A high ratio of plasma amyloid-β peptide 40 (Aβ40) to Aβ42, determined by both high Aβ40 and low Aβ42 levels, increases the risk of Alzheimer disease. In a previous study, we reported that depression is also associated with low plasma Aβ42 levels in the elderly population.
To characterize plasma Aβ40:Aβ42 ratio and cognitive function in elderly individuals with and without depression.
A total of 995 homebound elderly individuals of whom 348 were defined as depressed by a Center for Epidemiological Studies Depression score of 16 or greater.
Main Outcome Measures
Cognitive domains of memory, language, executive, and visuospatial functions according to levels of plasma Aβ40 and Aβ42 peptides.
Subjects with depression had lower plasma Aβ42 levels (median, 14.1 vs 19.2 pg/mL; P = .006) and a higher plasma Aβ40:Aβ42 ratio (median, 8.9 vs 6.4; P < .001) than did those without depression in the absence of cardiovascular disease and antidepressant use. The interaction between depression and plasma Aβ40:Aβ42 ratio was associated with lower memory score (β = −1.9, SE = 0.7, P = .006) after adjusting for potentially confounders. Relative to those without depression, “amyloid-associated depression,” defined by presence of depression and a high plasma Aβ40:Aβ42 ratio, was associated with greater impairment in memory, visuospatial ability, and executive function; in contrast, nonamyloid depression was not associated with memory impairment but with other cognitive disabilities.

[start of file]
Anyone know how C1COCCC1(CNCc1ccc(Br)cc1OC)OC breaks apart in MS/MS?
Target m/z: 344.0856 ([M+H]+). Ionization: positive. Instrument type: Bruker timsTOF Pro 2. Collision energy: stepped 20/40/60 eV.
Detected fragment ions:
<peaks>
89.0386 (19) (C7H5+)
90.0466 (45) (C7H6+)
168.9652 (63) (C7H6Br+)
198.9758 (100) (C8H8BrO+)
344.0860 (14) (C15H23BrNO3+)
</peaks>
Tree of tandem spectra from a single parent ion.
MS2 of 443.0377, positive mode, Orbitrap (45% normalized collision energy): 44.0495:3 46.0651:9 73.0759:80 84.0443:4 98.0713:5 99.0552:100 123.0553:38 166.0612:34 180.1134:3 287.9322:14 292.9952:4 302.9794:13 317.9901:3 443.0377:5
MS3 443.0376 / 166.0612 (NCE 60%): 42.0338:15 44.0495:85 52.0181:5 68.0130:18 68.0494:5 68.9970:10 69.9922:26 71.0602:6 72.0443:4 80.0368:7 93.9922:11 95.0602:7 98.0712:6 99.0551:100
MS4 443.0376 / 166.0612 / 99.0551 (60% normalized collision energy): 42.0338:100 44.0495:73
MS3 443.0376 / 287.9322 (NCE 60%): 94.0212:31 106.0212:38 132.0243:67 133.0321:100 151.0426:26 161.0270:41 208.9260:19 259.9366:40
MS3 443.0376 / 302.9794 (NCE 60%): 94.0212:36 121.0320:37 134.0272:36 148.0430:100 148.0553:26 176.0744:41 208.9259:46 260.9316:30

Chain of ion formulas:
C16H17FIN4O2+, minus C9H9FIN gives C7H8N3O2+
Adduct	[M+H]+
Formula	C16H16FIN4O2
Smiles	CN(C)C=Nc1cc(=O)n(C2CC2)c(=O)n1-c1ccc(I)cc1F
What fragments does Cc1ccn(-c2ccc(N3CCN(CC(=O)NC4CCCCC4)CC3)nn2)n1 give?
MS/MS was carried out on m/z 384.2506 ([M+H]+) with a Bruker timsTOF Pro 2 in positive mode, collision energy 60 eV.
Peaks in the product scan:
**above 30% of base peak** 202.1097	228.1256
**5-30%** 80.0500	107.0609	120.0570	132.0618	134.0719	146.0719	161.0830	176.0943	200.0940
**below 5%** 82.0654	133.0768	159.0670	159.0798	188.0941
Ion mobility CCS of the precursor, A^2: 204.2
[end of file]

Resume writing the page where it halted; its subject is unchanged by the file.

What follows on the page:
Amyloid-associated depression may define a subtype of depression representing a prodromal manifestation of Alzheimer disease.